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2023 Year-End Estate Planning Update: Time to Act Now


8 minute read

2023 Year-End Estate Planning Update: Time to Act Now

The year-end estate planning climate presents significant challenges – as well as opportunities – for wealthy individuals and families alike. The 2024 transfer tax exemption will remain at a historically high level, and no significant legislation was enacted over the past year impacting estate and gift taxes. Although future legislation remains uncertain, there are a variety of strategies available that taxpayers can use to take advantage of current exemption levels. The most significant legislative update is the Corporate Transparency Act going into effect January 1, 2024, which will create a reporting requirement that many entities must address or risk facing penalties.

Current transfer tax laws

The federal gift, estate, and generation-skipping transfer (GST) tax exemptions (i.e., the amount an individual can transfer free of such taxes) were $12.92 million per person in 2023 and will increase to a historic $13.61 million in 2024. Beginning in 2024, a married couple can transfer up to $27.22 million free of federal transfer tax. The transfer tax exemption will be adjusted upward for inflation in 2025, but under current law is scheduled to be reduced by 50% on January 1, 2026.

A “marital deduction” is allowed for assets passing directly to (or in qualifying trusts for) the benefit of a surviving spouse, and a charitable deduction is allowed for assets passing in a qualifying manner to charity. The federal tax rate on any assets above the transfer tax exemption (that do not qualify for the marital or charitable deduction) is a flat 40%. The federal transfer tax exemptions can be used either during lifetime or at death. Using exemption during lifetime is generally more efficient for transfer tax purposes, as any appreciation on the gifted assets escapes estate taxation.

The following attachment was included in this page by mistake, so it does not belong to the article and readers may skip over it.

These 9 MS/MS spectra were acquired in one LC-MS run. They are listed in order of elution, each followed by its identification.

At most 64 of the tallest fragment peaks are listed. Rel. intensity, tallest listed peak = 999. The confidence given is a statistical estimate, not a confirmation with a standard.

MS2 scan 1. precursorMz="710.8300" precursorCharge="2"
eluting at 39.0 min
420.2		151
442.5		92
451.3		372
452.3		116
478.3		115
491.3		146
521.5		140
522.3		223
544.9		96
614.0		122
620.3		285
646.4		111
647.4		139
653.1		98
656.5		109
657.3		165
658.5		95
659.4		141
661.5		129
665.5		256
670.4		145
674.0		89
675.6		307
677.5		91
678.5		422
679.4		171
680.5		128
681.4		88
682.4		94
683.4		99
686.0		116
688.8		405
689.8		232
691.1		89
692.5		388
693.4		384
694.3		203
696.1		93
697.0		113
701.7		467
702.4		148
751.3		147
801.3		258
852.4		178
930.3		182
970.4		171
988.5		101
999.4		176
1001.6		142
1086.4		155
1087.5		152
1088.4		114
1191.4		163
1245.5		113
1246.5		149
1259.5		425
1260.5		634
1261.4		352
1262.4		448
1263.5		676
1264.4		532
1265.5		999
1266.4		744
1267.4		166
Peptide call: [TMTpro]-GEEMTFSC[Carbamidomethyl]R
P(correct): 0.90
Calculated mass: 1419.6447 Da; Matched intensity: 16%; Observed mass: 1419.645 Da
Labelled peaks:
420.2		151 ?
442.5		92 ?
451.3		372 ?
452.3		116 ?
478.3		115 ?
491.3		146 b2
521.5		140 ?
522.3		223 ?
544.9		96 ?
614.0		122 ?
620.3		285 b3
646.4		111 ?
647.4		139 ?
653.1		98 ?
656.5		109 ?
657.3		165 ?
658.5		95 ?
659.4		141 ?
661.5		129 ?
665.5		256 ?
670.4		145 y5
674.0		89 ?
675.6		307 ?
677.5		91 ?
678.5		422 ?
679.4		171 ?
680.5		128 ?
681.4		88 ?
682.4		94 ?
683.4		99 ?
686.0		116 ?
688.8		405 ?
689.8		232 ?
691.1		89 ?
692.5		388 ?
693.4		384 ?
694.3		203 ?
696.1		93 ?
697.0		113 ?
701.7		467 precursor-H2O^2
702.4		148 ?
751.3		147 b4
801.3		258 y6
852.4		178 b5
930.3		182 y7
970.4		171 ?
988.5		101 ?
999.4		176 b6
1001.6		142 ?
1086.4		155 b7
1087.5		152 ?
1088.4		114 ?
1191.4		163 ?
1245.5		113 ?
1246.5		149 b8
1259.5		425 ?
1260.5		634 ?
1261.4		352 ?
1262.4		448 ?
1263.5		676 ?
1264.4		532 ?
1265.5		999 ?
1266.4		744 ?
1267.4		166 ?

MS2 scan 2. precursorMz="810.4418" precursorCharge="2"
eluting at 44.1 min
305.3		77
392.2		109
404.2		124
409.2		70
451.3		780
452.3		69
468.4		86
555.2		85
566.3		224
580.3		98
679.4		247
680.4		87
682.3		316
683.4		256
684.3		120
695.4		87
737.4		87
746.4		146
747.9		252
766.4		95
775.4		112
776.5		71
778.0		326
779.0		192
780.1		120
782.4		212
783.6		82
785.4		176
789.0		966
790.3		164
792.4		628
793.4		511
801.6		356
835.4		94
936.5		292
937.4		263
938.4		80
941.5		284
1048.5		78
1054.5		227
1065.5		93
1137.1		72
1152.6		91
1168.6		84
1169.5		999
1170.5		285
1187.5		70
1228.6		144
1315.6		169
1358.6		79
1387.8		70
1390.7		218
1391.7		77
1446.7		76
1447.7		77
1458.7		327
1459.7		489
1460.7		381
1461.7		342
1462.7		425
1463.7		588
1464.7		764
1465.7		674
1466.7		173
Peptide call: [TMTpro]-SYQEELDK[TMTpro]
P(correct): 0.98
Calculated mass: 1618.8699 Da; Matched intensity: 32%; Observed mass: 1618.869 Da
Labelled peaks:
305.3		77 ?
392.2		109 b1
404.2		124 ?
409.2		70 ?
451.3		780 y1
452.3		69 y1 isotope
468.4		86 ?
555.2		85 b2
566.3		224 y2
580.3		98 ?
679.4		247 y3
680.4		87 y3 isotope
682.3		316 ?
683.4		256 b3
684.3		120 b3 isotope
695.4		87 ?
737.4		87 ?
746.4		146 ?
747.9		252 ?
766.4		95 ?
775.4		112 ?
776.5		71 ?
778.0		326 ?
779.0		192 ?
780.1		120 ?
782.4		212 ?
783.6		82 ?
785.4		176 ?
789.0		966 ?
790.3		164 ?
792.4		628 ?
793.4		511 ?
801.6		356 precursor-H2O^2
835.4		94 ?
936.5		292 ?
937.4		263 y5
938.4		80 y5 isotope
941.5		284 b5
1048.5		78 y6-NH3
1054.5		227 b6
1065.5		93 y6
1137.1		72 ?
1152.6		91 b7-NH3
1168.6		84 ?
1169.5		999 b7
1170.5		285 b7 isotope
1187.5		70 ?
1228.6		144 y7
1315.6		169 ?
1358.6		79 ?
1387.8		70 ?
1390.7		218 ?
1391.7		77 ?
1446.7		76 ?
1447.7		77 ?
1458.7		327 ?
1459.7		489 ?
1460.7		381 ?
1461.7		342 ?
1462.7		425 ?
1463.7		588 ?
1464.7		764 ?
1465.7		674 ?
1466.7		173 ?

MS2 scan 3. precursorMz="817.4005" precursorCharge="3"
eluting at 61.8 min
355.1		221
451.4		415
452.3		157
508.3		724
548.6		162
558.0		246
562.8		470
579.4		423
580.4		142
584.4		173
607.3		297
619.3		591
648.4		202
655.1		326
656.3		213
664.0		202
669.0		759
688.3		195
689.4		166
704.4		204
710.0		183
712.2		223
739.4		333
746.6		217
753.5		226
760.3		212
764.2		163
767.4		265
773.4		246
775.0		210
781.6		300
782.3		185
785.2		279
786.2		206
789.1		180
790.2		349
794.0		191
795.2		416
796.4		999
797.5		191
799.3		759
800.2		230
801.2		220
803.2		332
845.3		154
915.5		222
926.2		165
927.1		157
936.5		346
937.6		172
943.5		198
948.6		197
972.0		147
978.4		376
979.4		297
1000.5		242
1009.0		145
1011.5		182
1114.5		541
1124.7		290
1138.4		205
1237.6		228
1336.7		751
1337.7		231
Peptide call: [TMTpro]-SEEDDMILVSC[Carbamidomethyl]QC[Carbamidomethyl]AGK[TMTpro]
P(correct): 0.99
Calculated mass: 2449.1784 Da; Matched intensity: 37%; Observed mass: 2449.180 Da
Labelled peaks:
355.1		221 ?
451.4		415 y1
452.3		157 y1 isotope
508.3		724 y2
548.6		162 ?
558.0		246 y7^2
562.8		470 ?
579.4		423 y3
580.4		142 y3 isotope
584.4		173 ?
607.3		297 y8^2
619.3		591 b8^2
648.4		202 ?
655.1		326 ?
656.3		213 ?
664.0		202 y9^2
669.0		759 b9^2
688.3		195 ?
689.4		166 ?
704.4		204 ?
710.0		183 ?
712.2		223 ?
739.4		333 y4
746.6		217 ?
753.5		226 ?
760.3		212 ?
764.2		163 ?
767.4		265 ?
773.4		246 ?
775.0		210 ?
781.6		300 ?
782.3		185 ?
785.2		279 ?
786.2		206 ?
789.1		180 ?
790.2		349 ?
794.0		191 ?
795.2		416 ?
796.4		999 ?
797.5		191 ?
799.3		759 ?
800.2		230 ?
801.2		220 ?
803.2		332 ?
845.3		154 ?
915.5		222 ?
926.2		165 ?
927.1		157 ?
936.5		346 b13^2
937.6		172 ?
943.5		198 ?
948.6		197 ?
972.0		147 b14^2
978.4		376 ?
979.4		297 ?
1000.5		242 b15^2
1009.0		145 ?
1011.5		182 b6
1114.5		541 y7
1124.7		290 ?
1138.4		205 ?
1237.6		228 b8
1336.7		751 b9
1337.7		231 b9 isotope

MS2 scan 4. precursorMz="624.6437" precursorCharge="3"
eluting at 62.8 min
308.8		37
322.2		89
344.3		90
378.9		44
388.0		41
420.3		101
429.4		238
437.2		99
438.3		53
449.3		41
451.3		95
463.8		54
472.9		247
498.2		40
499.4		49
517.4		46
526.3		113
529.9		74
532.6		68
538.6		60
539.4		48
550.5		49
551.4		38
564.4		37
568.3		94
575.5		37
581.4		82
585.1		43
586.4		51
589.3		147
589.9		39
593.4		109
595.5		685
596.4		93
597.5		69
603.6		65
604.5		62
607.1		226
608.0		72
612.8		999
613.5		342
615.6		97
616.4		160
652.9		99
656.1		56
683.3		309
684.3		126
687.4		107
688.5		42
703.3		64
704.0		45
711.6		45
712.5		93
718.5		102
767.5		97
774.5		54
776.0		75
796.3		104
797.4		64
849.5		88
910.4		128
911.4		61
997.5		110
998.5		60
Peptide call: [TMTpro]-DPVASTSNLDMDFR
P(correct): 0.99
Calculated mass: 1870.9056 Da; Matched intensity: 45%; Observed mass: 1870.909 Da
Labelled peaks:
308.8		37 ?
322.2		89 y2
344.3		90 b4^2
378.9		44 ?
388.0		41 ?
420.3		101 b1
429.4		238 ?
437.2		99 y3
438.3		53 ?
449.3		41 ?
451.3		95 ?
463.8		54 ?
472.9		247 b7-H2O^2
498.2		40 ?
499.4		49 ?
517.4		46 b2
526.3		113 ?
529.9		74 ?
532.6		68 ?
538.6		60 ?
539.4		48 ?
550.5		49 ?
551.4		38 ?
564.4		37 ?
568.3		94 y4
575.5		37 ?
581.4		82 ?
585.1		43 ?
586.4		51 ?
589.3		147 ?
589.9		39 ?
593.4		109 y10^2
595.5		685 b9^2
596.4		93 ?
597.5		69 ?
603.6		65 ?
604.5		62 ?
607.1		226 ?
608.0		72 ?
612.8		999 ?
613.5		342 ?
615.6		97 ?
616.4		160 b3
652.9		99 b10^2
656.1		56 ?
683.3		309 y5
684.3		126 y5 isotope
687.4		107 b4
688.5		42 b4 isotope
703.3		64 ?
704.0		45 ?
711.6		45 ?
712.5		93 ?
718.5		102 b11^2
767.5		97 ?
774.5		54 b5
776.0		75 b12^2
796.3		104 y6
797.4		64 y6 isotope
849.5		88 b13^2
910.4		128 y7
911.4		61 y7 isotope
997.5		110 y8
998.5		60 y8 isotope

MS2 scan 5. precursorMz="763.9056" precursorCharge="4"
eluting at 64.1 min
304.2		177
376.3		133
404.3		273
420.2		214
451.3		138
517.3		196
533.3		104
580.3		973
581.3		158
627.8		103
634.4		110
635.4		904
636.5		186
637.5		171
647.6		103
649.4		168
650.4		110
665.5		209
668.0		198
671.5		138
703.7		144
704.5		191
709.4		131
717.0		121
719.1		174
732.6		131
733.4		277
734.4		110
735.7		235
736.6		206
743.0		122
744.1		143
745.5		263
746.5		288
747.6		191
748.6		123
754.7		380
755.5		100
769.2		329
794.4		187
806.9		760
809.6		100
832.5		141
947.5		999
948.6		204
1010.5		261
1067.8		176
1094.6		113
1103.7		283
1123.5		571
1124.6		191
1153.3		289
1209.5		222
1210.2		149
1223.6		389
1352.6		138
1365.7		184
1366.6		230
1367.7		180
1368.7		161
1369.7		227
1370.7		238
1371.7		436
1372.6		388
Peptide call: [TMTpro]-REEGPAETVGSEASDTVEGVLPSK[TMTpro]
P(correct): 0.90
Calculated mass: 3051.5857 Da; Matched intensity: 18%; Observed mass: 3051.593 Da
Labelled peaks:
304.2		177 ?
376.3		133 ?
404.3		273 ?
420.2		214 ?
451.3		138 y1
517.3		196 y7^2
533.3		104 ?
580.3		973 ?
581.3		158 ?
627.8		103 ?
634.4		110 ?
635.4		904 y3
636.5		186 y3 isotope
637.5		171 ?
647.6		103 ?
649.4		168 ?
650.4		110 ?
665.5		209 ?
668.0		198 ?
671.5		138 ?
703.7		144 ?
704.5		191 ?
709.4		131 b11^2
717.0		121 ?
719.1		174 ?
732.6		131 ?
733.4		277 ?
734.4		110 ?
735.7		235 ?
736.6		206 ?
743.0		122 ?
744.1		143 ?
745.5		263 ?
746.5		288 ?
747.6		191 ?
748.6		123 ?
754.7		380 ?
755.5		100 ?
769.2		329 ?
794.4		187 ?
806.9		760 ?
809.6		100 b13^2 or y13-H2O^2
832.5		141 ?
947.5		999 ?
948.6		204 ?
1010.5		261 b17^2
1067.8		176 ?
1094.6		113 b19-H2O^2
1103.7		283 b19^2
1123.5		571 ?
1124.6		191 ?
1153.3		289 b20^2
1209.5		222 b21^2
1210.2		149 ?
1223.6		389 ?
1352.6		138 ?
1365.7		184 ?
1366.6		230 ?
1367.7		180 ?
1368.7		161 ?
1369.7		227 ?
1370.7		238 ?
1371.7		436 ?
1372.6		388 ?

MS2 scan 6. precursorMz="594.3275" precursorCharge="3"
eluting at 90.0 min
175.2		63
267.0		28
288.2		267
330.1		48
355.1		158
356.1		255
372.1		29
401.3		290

The Treasury Department has confirmed that the additional transfer tax exemption granted under current law until 2026 is a “use it or lose it” benefit, and that if a taxpayer uses the “extra” exemption before it expires (i.e., by making lifetime gifts), it will not be “clawed back” causing additional tax if the taxpayer dies after the exemption is reduced in 2026. This means that a taxpayer who has made $6.805 million or less (adjusted for inflation) of lifetime gifts before 2026 will not “lock in” any benefit of the extra exemption, while a taxpayer who makes use of the additional exemption before 2026 (e.g., by making gifts of $13.61 million before 2026) will “lock in” the benefit of the extra exemption.

The Illinois estate tax exemption remains at $4 million per person, as this exemption does not receive an annual inflationary increase. Similar to the federal estate tax, marital and charitable deductions are allowed for assets passing directly or in qualifying trusts for the benefit of a surviving spouse for Illinois estate tax purposes. Thereafter, the effective marginal tax rate for assets above the Illinois estate tax exemption ranges from 8% to approximately 29%.

As with income taxes, state estate taxes are deductible for federal estate tax purposes. The cumulative federal and Illinois estate tax rate (for estates above both the federal and Illinois exemptions), taking deductions into account, is approximately 48%.

Federal tax laws allow for an “annual exclusion amount” that can be gifted from any one person to any other person in any given year without using up any estate/gift tax exemption. This amount increased to $18,000 per donee in 2024 (as the result of an inflation adjustment).